Richard C. (Rick) Levin, who increased Yale’s endowment from $3 billion to $20 billion over the course of two decades as its president and is known for his push for internationalization at the university, yesterday was named president of Coursera, the two-year-old online learning company that “has won powerful allies in higher education by persuading them that it plans to behave more like a university than an investor-backed Silicon Valley company,” as Steve Kolowich writes in the Chronicle of Higher Education.
“Noting Levin’s business acumen and enthusiasm for online education, Coursera co-founders Daphne Koller and Andrew Ng” — both of whom are professors at Stanford University and members of the “2013 Time 100” class — made the announcement on the company’s blog, Yuval Ben-David reports in the Yale Daily News. They said that “Levin would help their company achieve its ultimate goal: ‘to change the world through education.’”
Re/code’s Liz Gannes points out that Levin is not the guy you’d hire if you were looking to [ursurp] the role of traditional higher education as the book he published upon his retirement as Yale’s president last year, The Worth of the University, “argues for the critical role of the university in society.”
“Coursera hopes Mr. Levin’s connections and business savvy ‘will help us grow in multiple target markets,’” Ng tells Kolowich. And he will need to help the company, which has raised $65 million in capital, “continue to persuade its university partners, and their professors, that a Coursera partnership is worth their time and effort.”
“The appointment signals a renewed bid for credibility and profitability by a sector of higher education known as massive open online courses, or MOOCs,” Douglas Belkin writes in the Wall Street Journal. “The classes have been both widely heralded as the next great technological disruption in education and condemned for cannibalizing an industry already facing a steep decline in public funding.”
Or, as Betsy Corcoran writes on edSurge, “Coursera is growing up.” Figuratively, that is. Literally, in just two years it already “has become the world’s largest MOOC,” Corcoran reports, with seven million users taking 600 free courses contributed by 108 educational institutions in 19 countries.
The appointment is a study in the ongoing viability of F2F networking. Levin told the Yale Daily News’ Ben-David “the job offer rolled out of a conversation at a party in New York” after he “confessed his admiration of Coursera to one of its investors, who in turn connected him with the Coursera leadership.” He became a part-time adviser during a sabbatical in Palo Alto last semester.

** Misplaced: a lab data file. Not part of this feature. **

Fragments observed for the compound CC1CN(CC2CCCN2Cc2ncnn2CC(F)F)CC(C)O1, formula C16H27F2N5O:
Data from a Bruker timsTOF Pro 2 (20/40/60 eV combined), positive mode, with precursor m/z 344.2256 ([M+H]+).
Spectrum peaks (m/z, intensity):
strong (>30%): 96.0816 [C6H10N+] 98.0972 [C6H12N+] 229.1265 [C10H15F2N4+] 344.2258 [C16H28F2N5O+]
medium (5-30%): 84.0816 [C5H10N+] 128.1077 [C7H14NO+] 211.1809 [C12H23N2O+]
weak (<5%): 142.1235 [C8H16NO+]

“I honestly didn’t expect to be doing this,” Levin said in a phone interview with Bloomberg’s Oliver Staley. “This just seemed too compelling an opportunity to resist. It so naturally followed my work as a university president.”
The 66-year-old Levin received his bachelor's degree in history from Stanford in 1968, earned a Bachelor of Letters degree from Oxford and received his Ph.D. in economics from Yale in 1974. He then taught economics at Yale for two decades, chaired the economics department, and served as dean of the Graduate School.
He has served on presidential commissions and numerous boards, committees and panels. He is a director of American Express and Satmetrix (“put customer feedback at the heart of your business”) and a trustee of the William and Flora Hewlett Foundation.
In other announcements, Ng is becoming chairman and will also serve as chief evangelist for the company. Koller will be president, “leading the growth and nurturing of Coursera’s partnerships with universities” and Lila Ibrahim, president since August 2013, will be chief business officer, responsible for business development, growth, marketing and finance.
We’re not talking “Rocks for Jocks” here; featured courses on the homepage this morning include “Bioinformatic Methods II” through the University of Toronto and “Practical Ethics with Peter Singer,” a Princeton professor who has become a brand name of his own in the field of bioethics and will address such questions as “Should we eat animals?” There’s an “Introduction to Marketing” course out of Wharton, too.
Most MOOC students are college graduates looking to enhance their careers,” Coursera’s Ng indicates to the WSJ’s Belkin. “The company recently sent an email to 200,000 students who had earned a certificate, offering them a simple path to posting it on their LinkedIn account,” Belkin writes. “Mr. Ng said 21% of them posted the certificate.”
“In terms of a marketing campaign, that is out of the park,” Ng asserted.
Well, it’s definitely better than a gentlemarketer’s B.